One of Denise Cullen’s primary goals as an activist following the tragic loss of her son to drugs is to change the way people view drug addiction and drug addicts: “It’s a health issue, not a criminal issue,” she says.
I totally agree. In both of my books I have stated that addiction is not a crime and it should not be treated as a crime. The stuff addicts do to support their habits is an outgrowth of their addiction, their medical condition, and locking them up with hardened criminals can’t be the solution.
In some related good news, an article in the Sac Bee on April 23 explained that California has cut the number of state prisoners incarcerated for drug related crimes in half during the last two years.
Jeffery Callison (now corrections spokesman, and once Insight show-host) is quoted in the article as saying “Putting offenders who have committed lower-level crimes in prison for long periods is not generally the best way to spend tax dollars and protect public safety… Keeping lower-level drug offenders closer to their families and communities where they can take advantage of local programs and receive drug treatment makes more sense than sending them to prison where they are surrounded by more hardened criminals.” (Sac Bee, page A3, 4/23/13)
As you know, I went undercover to bust a “big fish” and allow my son the opportunity to go to rehab rather than prison. I’m happy to see the numbers of incarcerated drug offenders go down.
Turns out, the Federal Government and California are on the same track. President Obama’s 2013 National Drug Control Strategy de-emphasizes the criminal aspect in favor of acknowledging the science behind the belief that drug addiction is “not a moral failing but rather a disease of the brain that can be prevented and treated.” Even Gil Kerlikowske, the director of National Drug Control Policy acknowledges: “We must address drug use as a public health issue, not just a criminal justice issue.”
And, regardless of how you feel overall about Obama-care, it contains a provision that requires insurance companies to cover addiction treatment, something Avi Israel and I discussed on my radio show. Insurance covers the drugs that addict you, but currently has little or no coverage to treat you once you are addicted. We need much in the way of reform, such as:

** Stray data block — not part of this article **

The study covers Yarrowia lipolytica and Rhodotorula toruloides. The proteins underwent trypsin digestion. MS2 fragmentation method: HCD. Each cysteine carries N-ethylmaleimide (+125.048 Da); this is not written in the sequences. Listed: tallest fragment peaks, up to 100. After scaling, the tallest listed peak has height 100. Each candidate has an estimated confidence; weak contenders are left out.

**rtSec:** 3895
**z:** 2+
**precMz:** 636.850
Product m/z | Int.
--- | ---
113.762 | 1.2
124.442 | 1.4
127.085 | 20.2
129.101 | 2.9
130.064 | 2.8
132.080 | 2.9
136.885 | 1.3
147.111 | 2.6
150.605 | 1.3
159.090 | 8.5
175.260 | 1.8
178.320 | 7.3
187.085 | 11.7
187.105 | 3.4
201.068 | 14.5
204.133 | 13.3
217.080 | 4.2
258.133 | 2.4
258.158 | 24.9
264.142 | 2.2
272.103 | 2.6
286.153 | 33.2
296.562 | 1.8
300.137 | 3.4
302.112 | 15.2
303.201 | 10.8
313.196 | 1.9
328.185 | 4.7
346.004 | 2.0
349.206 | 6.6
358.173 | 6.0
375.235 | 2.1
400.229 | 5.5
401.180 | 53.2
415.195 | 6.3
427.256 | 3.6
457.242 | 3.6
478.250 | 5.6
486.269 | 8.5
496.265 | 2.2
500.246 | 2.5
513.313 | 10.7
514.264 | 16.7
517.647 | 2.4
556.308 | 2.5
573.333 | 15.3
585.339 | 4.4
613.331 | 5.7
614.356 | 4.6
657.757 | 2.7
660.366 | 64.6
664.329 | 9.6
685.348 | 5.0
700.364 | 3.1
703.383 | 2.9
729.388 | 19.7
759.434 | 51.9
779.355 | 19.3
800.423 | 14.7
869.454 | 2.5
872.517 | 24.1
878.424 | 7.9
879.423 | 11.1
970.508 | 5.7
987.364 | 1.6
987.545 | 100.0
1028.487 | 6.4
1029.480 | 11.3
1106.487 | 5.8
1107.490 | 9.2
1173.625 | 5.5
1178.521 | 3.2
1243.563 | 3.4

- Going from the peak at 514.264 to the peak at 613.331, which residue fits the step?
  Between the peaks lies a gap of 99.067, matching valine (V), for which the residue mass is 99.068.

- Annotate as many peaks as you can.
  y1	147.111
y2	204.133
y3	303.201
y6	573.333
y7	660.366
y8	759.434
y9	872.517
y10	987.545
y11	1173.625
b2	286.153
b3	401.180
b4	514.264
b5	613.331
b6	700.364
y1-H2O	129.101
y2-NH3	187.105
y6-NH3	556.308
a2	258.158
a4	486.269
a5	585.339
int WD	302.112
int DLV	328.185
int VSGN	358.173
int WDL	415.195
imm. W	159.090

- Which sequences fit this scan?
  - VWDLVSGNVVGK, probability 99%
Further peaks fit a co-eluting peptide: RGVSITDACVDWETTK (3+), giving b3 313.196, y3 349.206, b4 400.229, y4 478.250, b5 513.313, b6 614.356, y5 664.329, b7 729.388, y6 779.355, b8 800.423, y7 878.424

- Prescription Drug Monitoring (PDM) programs mandated to make sure the people who truly need prescription drugs for treatment get them while those who have become addicted or are abusing the drugs are exposed;
- Mandatory training for Doctors who prescribe these drugs—training that doesn’t come from Big Pharma who is pushing the sales of their own product;
- We need drugs like Hydrocodone moved to a schedule 2 drug to rein in over-prescribing, abuse, addiction and death;
- We need a system in place to recapture unused or unwanted drugs to remove dangerous addictive and deadly drugs from the medicine cabinets of our neighborhood homes, and keep them out of our land fills and water supply.
- We need to stop the advertising of Pharmaceutical drugs as the US is one of two countries in the world which allows this. We do not need a commercial to diagnose our medical problems.
- Mostly, we need the FDA to wake up and protect the citizens of this country and be the watchdog agency it was designed to be, not the lapdog of Big Pharma that it has been for years. Dr Throckmorton and Dr. Rappaport of the FDA need to listen to the cries of parents who have buried their children, not take “honorariums” (monetary bribes) from Big Pharma while they are entrusted to protect we the people!
Reform and changes are needed because the environment has changed. No reform is a cure-all, but if it helps reduce the staggering number of deaths, then it is necessary.
This just makes sense, doesn’t it? Tell me what you think.